I warped and wove most of my second inkle loom project. This time I am using my own wool, the left over charcoal cascade 220 from the linen stitch scarf and some orange elann peruvian highland wool I had laying around. I think it’s coming out nicely, but it’s obvious (to me at least) that this is still a beginner’s project. I find that even when it comes to weaving, I prefer working with wool over acrylics. This wool forms a much softer fabric. It’s not as bulky as the acrylic was and it seems like it will be just as durable (and possibly easier to sew). I am making the longest project I can make again, for optimum practice weaving. I am not finding the wool to be too sticky on the heddles, and it’s going really quickly. I am already thinking about what my next project will be.
Next to my loom, I have a pile of cotton yarn in pretty colors.
Because I decided it would be fun to make some useful things for the shop, and because it looks like (though I do not yet have official confrimation) I am going to have my own booth at the Farmer’s Market this year! (Which means I am going to have to start doing my cleaning on a different day.) The cotton is just the tip of the iceberg really, but I have a lot of preparations to do, so I better go mop the floor so I can get started planning for this new adventure.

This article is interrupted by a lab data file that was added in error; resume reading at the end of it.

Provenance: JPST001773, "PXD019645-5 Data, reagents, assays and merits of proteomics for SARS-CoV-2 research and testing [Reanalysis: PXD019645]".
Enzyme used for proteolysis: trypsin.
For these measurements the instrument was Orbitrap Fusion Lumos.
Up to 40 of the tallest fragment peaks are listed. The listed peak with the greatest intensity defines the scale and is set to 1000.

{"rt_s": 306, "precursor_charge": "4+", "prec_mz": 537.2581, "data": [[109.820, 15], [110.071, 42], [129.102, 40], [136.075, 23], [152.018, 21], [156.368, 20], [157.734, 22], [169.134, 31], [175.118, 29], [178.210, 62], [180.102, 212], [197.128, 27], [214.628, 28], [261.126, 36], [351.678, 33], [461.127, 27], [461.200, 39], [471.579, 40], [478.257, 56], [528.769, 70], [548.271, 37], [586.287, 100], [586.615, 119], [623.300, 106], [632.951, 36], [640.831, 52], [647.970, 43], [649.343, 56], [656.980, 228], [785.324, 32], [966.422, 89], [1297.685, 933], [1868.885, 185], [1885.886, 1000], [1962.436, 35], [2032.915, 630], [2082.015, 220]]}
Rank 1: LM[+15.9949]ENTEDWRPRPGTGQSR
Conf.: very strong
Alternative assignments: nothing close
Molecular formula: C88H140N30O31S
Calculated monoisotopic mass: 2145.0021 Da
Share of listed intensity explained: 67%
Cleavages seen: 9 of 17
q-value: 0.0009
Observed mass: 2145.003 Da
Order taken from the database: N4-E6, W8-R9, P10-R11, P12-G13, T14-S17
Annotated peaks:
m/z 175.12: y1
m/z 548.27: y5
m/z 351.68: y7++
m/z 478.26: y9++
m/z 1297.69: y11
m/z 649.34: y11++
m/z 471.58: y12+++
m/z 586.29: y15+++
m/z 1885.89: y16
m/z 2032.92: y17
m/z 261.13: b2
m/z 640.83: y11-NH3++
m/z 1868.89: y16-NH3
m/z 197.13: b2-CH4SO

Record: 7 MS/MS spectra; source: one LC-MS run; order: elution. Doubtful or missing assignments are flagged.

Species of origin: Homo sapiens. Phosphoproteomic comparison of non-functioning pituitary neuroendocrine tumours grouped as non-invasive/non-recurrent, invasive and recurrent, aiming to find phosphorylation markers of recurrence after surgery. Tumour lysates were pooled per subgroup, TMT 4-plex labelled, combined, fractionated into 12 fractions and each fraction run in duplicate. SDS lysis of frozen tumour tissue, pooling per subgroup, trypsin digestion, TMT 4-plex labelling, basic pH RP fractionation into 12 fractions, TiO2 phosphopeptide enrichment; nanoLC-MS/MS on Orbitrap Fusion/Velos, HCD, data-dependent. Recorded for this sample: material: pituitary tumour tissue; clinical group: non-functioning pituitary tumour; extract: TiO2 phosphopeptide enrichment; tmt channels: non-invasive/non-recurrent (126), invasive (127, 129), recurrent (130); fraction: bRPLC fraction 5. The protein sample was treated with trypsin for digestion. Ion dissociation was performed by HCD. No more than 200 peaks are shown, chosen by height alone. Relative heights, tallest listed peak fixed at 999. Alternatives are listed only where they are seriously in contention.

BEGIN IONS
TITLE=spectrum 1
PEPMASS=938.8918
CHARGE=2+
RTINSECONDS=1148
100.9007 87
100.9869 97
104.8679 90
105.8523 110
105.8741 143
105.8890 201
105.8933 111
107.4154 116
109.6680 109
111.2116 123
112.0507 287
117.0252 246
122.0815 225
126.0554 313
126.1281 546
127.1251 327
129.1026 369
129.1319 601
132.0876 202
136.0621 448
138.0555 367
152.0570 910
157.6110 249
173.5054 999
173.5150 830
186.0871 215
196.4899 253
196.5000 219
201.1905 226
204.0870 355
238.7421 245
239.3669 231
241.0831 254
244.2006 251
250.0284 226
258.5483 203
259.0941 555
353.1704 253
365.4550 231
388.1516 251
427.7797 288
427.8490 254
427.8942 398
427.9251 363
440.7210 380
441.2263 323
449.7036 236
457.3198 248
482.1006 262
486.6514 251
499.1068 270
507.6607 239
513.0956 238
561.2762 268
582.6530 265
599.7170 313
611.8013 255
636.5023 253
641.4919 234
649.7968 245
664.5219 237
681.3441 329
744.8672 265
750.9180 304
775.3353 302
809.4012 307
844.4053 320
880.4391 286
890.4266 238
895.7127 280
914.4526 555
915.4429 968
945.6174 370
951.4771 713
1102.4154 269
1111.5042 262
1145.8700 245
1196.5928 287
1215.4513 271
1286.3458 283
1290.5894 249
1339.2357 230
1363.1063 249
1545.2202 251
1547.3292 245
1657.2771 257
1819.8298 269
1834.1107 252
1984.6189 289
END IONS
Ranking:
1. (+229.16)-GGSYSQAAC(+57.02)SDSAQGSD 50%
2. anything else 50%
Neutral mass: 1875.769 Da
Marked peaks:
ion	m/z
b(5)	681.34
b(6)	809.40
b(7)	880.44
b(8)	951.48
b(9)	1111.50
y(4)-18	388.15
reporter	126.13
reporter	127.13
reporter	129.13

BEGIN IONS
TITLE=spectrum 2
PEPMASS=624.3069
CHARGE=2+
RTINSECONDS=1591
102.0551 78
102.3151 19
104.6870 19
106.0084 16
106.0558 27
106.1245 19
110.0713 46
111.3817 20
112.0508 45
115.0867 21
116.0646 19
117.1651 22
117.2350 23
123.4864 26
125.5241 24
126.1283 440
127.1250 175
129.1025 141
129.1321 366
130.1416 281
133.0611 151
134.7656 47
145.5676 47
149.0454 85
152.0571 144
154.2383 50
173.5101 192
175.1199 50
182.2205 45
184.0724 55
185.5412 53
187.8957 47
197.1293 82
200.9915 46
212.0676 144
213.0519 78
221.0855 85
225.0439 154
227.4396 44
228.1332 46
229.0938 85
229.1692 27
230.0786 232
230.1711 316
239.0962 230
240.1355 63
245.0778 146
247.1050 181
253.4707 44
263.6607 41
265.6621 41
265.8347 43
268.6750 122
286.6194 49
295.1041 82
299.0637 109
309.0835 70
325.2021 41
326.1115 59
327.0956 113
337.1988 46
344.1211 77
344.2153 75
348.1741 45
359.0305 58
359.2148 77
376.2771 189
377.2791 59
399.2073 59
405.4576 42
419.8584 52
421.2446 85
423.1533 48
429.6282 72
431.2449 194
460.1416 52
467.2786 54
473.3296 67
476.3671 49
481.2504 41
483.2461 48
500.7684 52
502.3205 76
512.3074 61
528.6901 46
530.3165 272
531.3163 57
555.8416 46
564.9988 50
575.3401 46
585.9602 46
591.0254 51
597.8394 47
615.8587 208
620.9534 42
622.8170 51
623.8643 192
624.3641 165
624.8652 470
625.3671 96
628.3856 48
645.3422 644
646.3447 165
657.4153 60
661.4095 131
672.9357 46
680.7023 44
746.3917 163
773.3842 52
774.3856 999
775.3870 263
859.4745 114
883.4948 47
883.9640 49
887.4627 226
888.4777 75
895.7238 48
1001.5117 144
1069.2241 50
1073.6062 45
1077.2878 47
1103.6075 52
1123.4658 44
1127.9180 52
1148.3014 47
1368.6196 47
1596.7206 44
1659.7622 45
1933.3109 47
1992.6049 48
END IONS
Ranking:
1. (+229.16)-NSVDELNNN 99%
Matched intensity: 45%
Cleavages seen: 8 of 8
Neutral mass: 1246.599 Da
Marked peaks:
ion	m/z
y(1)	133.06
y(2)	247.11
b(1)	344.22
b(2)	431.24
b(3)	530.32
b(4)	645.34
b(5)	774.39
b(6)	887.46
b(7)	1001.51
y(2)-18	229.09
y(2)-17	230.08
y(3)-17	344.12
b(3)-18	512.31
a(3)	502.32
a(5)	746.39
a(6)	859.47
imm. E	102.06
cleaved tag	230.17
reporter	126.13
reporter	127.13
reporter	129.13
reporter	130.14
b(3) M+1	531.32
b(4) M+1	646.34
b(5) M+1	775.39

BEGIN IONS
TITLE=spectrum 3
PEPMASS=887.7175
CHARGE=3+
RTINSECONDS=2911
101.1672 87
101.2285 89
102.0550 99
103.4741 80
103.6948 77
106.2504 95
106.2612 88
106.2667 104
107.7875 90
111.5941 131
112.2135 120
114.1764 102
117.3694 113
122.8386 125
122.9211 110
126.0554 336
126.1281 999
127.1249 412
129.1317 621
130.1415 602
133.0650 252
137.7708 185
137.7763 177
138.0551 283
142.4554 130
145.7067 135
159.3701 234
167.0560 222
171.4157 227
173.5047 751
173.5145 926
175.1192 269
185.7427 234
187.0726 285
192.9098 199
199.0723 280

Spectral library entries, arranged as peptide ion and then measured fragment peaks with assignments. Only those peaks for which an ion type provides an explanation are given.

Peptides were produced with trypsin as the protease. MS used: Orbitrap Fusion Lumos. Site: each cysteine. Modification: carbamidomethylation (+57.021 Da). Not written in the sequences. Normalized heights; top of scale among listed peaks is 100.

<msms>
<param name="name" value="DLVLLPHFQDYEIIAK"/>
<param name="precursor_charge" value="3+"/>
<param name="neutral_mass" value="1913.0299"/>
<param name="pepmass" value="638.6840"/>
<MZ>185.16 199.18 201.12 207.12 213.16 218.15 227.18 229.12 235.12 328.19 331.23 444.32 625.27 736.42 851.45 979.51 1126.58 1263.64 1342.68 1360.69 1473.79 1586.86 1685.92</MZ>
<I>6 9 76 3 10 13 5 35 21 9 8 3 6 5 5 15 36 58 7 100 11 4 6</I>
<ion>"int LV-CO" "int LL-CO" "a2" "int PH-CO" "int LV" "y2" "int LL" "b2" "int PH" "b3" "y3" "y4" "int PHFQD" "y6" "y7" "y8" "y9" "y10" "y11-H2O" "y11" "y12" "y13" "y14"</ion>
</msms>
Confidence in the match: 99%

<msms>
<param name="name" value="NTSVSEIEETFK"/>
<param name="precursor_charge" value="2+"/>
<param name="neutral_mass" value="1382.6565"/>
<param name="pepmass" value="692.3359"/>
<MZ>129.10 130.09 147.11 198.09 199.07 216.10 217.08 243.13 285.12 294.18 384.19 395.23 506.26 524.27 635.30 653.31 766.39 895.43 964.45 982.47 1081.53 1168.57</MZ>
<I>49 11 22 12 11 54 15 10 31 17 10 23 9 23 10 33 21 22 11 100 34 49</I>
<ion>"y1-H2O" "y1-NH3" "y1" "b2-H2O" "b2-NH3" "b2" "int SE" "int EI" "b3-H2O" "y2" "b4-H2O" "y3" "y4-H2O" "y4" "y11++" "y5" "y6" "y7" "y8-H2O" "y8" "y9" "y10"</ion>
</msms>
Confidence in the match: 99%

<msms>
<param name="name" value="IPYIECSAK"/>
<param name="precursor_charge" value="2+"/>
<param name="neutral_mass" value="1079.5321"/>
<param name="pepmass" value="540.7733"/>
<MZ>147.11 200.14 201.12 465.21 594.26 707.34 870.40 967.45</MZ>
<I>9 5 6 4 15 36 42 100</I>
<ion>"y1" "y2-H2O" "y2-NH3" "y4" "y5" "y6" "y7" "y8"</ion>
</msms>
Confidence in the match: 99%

I have been experimenting with stripes of late. First, I have been working on a series of self-striping sock yarn for the shop. It’s kind of a nerdy series of sock yarn inspired by Avatar: The Last Airbender. I think it is one of the best animated series I have ever seen. The animation and writing are superb, and it’s something Athrun and I can watch together. (And then pretend we are firebenders after.)
The first in the series is called Fire and is based on the colors worn by the fire nation.
The stripes are about half an inch each, which is exactly what I wanted. I wish I could say I did some math to figure out how long I needed to make my skein, but I honestly just made the skein as big as my apartment would allow. (Using dinning room chairs and a lot of walking up and down the entire length of my apartment. We’re very technical around here.)